CausesBy Mayo Clinic staff
Doctors aren't certain what causes aortic coarctation. For unknown reasons, mild to severe narrowing develops in part of the aorta. Although aortic coarctation can occur anywhere along the aorta, the coarctation is most often located near a blood vessel called the ductus arteriosus. The condition generally begins before birth.
Rarely, coarctation of the aorta may develop later in life. Traumatic injury may lead to coarctation of the aorta. Rarely, severe hardening of the arteries (atherosclerosis) or a condition causing inflamed arteries (Takayasu's arteritis) may narrow your aorta, leading to aortic coarctation.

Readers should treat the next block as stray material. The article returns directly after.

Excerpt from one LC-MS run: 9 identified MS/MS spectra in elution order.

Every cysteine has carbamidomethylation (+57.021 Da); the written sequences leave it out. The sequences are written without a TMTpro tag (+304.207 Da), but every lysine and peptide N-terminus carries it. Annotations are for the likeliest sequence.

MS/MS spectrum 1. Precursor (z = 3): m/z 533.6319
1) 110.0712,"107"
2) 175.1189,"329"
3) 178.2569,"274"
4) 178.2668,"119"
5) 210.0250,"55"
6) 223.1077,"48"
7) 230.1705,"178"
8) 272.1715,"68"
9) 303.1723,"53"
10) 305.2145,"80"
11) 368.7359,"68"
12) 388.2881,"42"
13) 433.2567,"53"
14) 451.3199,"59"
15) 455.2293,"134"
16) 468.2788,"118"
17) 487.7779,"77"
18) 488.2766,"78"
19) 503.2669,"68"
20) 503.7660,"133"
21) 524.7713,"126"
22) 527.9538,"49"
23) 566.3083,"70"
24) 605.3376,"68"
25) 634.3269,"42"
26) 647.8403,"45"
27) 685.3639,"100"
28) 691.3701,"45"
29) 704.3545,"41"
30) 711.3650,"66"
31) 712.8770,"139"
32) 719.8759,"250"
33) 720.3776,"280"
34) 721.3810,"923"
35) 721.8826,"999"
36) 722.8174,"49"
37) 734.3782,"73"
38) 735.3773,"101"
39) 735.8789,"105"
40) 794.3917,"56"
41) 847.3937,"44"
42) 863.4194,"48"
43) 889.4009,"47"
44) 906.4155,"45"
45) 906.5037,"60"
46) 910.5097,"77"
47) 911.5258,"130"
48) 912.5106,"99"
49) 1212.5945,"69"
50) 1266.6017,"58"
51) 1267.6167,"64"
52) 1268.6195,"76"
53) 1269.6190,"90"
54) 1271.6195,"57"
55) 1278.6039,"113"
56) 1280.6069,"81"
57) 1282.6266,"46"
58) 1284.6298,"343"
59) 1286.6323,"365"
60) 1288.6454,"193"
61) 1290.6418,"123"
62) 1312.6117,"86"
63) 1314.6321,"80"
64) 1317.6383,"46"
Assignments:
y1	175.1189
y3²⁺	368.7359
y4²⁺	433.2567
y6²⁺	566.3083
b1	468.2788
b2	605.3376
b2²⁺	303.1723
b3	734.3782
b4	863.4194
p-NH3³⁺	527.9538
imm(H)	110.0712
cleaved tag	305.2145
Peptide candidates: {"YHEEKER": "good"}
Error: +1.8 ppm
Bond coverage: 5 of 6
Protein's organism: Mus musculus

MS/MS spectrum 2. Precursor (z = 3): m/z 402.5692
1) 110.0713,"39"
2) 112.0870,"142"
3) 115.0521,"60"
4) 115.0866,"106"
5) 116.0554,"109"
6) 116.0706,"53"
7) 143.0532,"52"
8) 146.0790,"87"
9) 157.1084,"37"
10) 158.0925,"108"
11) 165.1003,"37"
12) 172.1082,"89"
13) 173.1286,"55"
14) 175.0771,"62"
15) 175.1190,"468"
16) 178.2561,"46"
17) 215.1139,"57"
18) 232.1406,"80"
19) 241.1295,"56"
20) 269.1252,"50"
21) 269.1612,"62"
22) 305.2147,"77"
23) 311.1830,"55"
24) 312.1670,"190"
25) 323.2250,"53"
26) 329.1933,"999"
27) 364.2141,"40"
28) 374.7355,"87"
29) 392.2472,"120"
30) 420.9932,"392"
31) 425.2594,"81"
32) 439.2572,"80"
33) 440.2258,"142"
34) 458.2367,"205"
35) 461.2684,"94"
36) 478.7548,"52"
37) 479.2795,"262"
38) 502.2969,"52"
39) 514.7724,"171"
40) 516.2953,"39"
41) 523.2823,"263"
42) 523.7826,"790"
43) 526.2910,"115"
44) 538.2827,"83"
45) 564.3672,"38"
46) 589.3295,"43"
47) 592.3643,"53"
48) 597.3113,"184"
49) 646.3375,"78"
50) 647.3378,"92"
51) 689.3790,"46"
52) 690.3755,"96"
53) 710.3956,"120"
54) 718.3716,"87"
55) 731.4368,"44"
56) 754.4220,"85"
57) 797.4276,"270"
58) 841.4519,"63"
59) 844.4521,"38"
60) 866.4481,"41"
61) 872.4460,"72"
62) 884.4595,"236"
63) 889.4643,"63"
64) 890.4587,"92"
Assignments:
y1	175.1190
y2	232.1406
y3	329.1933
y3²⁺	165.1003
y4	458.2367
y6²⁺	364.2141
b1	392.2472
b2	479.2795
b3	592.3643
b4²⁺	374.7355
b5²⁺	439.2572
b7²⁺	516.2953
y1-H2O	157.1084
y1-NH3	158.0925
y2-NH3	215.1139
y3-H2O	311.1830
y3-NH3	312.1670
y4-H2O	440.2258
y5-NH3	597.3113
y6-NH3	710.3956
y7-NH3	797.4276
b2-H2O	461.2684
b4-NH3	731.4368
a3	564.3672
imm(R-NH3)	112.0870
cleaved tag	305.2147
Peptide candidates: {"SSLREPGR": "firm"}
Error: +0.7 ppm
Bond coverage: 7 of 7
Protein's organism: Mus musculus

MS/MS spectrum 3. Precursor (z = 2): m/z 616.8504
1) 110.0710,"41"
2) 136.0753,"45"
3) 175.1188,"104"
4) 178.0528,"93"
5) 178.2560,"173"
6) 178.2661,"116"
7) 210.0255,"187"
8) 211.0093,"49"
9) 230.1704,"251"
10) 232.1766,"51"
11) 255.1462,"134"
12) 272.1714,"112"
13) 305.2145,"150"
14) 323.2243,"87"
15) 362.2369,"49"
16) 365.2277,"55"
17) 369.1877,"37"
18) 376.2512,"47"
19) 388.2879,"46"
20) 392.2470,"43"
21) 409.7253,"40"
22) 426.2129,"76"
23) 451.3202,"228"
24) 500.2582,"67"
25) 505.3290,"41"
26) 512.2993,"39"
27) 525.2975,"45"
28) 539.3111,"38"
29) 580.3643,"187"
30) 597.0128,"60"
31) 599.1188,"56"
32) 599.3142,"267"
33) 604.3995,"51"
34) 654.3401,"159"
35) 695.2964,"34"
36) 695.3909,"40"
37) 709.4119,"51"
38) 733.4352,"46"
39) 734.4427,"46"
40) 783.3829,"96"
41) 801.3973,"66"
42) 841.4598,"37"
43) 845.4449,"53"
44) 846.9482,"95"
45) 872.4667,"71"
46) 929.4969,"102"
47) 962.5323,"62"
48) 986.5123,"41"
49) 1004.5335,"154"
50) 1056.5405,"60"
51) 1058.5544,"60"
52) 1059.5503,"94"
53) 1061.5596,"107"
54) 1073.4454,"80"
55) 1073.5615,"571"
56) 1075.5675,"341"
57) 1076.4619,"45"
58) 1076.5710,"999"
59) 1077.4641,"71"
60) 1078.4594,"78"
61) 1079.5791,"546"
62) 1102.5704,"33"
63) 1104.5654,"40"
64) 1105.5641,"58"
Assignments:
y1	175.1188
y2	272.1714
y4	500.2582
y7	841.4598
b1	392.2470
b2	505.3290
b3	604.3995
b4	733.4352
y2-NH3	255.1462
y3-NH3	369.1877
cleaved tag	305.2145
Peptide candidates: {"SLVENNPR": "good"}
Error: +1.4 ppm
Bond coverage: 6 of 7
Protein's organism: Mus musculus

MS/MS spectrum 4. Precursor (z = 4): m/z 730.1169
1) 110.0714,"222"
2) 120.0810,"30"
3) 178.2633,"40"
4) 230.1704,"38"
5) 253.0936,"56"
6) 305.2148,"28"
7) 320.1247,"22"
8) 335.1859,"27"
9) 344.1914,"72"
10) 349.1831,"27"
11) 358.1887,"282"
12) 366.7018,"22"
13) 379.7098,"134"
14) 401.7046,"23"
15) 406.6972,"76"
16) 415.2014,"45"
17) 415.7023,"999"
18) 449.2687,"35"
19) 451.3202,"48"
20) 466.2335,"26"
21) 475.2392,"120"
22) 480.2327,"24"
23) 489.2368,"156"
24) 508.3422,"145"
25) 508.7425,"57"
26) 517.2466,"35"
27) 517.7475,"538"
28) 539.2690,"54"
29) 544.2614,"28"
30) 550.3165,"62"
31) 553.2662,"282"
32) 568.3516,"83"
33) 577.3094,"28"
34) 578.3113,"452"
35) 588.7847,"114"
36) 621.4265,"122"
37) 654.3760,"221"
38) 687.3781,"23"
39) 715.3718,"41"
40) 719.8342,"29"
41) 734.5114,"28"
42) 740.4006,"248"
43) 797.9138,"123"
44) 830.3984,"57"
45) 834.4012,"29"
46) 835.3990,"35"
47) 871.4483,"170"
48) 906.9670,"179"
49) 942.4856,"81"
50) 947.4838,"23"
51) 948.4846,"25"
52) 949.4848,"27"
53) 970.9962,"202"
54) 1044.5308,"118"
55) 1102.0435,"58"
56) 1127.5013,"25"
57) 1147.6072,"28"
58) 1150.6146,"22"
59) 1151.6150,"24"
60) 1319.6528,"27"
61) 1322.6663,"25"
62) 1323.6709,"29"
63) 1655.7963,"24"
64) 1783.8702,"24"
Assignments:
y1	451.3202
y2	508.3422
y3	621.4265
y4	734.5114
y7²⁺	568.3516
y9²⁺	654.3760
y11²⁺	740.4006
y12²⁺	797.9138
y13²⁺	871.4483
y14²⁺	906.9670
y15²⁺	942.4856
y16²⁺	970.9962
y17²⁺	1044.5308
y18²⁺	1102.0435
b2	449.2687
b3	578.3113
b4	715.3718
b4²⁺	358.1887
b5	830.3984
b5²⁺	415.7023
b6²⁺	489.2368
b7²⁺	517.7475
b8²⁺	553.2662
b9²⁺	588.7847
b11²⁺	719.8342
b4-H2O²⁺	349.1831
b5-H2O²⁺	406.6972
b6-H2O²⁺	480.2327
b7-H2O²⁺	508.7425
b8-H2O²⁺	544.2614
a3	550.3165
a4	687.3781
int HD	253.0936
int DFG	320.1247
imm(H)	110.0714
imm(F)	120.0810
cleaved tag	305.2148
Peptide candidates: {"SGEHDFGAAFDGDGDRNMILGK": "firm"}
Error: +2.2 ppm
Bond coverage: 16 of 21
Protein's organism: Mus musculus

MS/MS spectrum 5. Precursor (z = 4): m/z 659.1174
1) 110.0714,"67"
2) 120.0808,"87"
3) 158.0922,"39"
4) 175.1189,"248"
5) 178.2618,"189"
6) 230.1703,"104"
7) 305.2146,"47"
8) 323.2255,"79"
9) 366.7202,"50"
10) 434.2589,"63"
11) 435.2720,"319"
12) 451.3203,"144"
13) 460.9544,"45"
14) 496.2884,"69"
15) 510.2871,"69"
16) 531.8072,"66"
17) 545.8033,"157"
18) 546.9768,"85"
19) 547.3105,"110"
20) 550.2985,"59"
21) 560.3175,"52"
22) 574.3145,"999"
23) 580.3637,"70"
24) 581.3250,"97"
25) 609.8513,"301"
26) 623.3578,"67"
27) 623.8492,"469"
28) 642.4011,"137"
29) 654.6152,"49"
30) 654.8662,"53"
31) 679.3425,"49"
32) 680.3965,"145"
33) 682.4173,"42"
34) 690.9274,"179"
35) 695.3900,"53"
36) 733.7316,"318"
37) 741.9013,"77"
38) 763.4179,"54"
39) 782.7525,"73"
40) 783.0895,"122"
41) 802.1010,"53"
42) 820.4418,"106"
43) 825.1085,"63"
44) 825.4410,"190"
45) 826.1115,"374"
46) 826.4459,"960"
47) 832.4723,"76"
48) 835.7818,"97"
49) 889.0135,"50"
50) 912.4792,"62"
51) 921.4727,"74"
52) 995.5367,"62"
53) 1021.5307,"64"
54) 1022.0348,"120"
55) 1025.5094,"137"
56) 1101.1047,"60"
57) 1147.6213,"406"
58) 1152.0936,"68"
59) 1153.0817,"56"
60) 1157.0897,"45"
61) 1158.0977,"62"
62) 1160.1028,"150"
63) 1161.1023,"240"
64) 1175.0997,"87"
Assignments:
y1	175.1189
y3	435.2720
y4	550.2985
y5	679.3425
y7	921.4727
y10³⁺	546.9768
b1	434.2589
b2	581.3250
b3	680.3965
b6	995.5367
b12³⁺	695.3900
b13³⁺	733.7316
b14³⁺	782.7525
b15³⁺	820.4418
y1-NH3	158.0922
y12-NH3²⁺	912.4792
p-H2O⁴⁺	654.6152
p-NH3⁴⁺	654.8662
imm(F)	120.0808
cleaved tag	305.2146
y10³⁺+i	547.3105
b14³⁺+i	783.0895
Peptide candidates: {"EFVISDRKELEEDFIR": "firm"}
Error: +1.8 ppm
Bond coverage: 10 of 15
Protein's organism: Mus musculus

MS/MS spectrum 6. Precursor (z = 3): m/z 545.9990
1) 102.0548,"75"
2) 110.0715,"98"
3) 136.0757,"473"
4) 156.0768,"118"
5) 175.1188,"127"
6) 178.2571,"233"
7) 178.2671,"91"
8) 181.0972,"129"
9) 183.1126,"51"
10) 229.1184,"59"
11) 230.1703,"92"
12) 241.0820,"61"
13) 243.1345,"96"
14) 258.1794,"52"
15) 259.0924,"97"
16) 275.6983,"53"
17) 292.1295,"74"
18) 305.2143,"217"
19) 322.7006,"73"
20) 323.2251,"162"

Coarctation of the aorta usually occurs beyond the blood vessels that branch off to your upper body and before the blood vessels that lead to your lower body. This often means you'll have high blood pressure in your arms, but low blood pressure in your legs and ankles.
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